13 Volumes, 100 Bullets Part 3


Volume 13: Wilt
This is the end. Roughly 22,000 pages of story and the end is here. All the players are in place and the lines are drawn. Cole has flipped the script and joined Jack, Lono and Loop. Victor Ray and Remi are still doing Graves’s dirty work while Dizzy’s destiny is revealed to her.

Lono believes that Benito is the future and puts all his chips on him. Lono also knows that Cole is up to no good and tells Loop to take him out before Cole acts first. Jack saves him which means Loop is in big trouble. Lono isn’t wrong about Benito. Augustus has plans to put him in the Trust but he doesn’t know that Lono has anticipated this move. Dizzy and Lono meet and after a brutal fight Dizzy is taken hostage by Lono. And Graves has never been more broken about anything else. all series

The attache supplier of Graves is taken out and his plans begin to fall apart. His intentions become clearer and they don’t look good for teh remaining old guard of Minutemen. Remi is ordered to take out a House which leads to an unfortunate accident for him. One that is so severe he decides he doesn’t want to live anymore. I honestly thought Victor Ray was gonna do him in but Remi did himself in and took his poor brother out with him.

Jack takes the painting from Cole and winds up with…guess who? Echo. Cole kills her just in time for Victor Ray to return to his old clique. Loop, Cole, Jack and Vic decide that it’s time to end this and have plans to go after the remaining Houses and Graves. The Trust is reconstructed as Augustus is taken out of power and Graves is given a seat in the Trust. But Augustus has a card up his sleeve. He gives it all up to his son Benito. Of course Megan takes notice.

All hell breaks loose. Benito shoots Lono in the mouth which sets him running and to contact Jack. Slaughter is revealed to be Victor Ray’s dad as he hears his son over the phone while on a mission to kill Lono. Lono runs towards the meeting place of the Trust and Benito takes Dizzy there. Dizzy is officially Graves’s replacement just as Benito is murdered setting Dizzy up for her first job. With the remaining Minutemen storming the house, Lono is finally killed by Dizzy, and the other two members of the Trust (not Medici or Dietrich) are taken out. Jack and bodyguard Crete end up fighting in an alligator pit and Loop, Slaughter and Victor Ray leave the scene while Cole is waiting for Megan in her room…full of gas. See Atlantic City is where her dad was burned by the Minutemen. Cole thinks it’ll be ironic. Graves shoots Augustus which spooks Cole and he drops his lighter. Megan blows up and Cole burns. Irony. Graves made a move on another House. So Dizzy does her job. Graves taught her everything. Augustus taught him everything. Full circle. The house burns.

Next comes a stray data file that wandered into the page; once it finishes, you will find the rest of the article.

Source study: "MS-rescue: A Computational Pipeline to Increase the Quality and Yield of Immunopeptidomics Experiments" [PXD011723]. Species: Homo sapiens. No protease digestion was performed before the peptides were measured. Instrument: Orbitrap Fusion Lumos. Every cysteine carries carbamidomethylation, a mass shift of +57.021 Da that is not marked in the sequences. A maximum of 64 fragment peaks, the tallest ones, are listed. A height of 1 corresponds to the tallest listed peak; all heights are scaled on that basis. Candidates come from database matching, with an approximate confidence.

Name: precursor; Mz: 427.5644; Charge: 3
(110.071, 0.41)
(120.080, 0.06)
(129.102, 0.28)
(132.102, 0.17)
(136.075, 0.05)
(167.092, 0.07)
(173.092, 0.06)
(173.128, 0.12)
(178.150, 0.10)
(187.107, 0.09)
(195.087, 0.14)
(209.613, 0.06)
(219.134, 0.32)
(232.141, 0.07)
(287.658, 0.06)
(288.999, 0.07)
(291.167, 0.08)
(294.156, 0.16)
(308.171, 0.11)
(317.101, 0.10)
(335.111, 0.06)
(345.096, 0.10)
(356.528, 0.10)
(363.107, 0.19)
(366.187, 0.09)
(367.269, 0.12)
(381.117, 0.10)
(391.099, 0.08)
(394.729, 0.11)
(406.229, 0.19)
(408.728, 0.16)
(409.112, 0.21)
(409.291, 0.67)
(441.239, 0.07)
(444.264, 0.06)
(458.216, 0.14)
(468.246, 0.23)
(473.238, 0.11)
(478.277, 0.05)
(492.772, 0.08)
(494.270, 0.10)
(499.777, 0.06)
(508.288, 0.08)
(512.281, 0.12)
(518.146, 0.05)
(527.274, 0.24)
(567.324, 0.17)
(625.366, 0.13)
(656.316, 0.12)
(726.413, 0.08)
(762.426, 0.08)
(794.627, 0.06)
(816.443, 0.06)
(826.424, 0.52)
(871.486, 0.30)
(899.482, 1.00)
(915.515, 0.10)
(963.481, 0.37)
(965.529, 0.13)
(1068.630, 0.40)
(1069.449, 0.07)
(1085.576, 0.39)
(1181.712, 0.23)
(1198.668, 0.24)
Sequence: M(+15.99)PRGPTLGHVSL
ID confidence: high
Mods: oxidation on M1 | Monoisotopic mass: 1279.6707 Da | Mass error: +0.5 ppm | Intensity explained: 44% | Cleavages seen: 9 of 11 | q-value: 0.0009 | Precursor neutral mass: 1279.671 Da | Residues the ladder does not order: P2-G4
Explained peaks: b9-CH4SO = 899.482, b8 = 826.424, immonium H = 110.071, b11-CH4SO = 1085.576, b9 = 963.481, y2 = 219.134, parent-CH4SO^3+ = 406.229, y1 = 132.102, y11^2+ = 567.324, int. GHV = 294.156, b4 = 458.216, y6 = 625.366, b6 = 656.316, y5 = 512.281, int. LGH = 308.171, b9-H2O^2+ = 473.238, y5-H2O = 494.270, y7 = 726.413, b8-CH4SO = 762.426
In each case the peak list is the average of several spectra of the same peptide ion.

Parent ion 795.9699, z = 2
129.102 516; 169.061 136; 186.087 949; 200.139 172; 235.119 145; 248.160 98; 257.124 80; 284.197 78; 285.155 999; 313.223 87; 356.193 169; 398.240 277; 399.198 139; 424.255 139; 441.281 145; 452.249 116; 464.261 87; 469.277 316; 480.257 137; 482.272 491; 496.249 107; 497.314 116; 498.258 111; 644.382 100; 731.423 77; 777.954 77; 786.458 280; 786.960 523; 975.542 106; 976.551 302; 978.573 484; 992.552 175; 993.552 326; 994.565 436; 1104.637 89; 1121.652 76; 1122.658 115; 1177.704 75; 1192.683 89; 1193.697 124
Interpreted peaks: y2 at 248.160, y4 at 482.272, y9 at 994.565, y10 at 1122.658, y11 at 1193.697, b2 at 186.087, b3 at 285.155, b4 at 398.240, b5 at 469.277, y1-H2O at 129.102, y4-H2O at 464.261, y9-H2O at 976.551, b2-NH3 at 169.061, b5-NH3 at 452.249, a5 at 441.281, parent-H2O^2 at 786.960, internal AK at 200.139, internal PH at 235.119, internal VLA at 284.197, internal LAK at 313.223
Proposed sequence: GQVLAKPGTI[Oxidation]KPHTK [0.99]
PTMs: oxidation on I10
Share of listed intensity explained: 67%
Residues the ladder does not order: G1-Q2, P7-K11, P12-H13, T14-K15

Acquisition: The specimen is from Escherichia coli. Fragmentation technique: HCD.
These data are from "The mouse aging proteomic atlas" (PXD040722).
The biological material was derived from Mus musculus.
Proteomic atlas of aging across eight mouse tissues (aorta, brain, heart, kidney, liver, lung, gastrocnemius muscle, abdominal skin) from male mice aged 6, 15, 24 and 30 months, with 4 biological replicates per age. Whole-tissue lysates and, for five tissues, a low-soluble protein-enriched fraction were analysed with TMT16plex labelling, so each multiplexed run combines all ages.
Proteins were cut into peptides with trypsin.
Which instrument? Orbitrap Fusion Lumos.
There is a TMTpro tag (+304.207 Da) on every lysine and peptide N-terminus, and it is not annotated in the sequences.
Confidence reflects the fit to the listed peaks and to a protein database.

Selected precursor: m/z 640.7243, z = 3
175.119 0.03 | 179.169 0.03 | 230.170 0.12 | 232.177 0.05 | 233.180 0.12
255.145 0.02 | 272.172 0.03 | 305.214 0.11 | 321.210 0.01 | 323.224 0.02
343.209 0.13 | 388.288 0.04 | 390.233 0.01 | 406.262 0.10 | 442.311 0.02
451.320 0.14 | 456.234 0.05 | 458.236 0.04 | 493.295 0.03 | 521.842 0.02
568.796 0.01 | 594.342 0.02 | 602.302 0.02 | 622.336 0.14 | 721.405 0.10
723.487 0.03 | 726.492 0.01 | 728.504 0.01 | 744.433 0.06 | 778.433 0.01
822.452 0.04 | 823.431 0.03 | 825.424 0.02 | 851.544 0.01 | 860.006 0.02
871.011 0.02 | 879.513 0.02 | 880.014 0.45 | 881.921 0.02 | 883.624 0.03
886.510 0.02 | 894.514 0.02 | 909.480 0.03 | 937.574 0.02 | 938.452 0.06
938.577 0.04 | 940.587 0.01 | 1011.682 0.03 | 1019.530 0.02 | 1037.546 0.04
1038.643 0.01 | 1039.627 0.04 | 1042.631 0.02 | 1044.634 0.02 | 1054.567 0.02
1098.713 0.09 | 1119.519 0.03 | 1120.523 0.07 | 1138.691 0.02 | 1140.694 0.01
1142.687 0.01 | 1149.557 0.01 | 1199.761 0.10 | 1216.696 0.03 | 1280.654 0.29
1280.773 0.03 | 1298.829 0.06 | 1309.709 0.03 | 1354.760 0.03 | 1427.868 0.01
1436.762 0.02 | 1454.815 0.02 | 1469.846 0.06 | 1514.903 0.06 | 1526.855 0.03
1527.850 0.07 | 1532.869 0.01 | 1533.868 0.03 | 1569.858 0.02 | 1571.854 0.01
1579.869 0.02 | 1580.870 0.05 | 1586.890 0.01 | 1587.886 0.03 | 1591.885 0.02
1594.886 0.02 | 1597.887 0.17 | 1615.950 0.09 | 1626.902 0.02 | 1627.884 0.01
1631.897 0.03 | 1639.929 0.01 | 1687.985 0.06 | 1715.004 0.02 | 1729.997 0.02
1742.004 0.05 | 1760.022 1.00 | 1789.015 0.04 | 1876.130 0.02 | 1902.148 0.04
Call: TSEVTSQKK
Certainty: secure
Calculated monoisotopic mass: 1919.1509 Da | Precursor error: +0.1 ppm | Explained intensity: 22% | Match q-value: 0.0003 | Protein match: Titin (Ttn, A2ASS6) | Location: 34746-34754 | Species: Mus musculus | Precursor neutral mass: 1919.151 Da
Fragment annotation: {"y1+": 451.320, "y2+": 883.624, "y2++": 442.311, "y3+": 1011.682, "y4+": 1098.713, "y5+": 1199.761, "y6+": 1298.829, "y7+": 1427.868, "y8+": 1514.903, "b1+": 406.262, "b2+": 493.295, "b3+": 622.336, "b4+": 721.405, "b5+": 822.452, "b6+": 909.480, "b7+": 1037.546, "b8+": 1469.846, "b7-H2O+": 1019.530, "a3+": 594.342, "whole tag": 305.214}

So the end came and gone. What I loved was that this is an end. The Minutemen die (except for Vic), there are no more Houses and the Trust is broken. The tragedy is real and Dizzy’s story is truly the beginning and the end of the series. There is closure. But not total closure. Loop just up and leaving left a bad taste in my mouth. He never even sees Graves again. The whole Echo thing is never explained. Just a girl is all. I would’ve loved to see Remi get brutally killed for everything he did. But all in all the series finale did not disappoint. The only thing that’s disappointing is that it’s over. Brilliant. Perfect. Inspiring.
VERDICT – 9/10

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Back to PART 2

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One Response to “13 Volumes, 100 Bullets Part 3”

  1. Bobby Washington Says:

    One thing I believe you got wrong….Lono did not die. At the end of the book before the final scene with Dizzy and Graves, panels are shown of the locations of the final fates of the Minutemen. The gator pit where Jack fell, Cole’s burnt body, and when the panel is shown of the window where Lono was shot through, his body is missing and bloody footprints are shown leaving the area. At best you can say his ultimate fate is uncertain, but I believe Lono once again cheats death (for the fourth time), a tongue-in-cheek series long reference to the island god Lono, who was supposed to be able to grant immortality.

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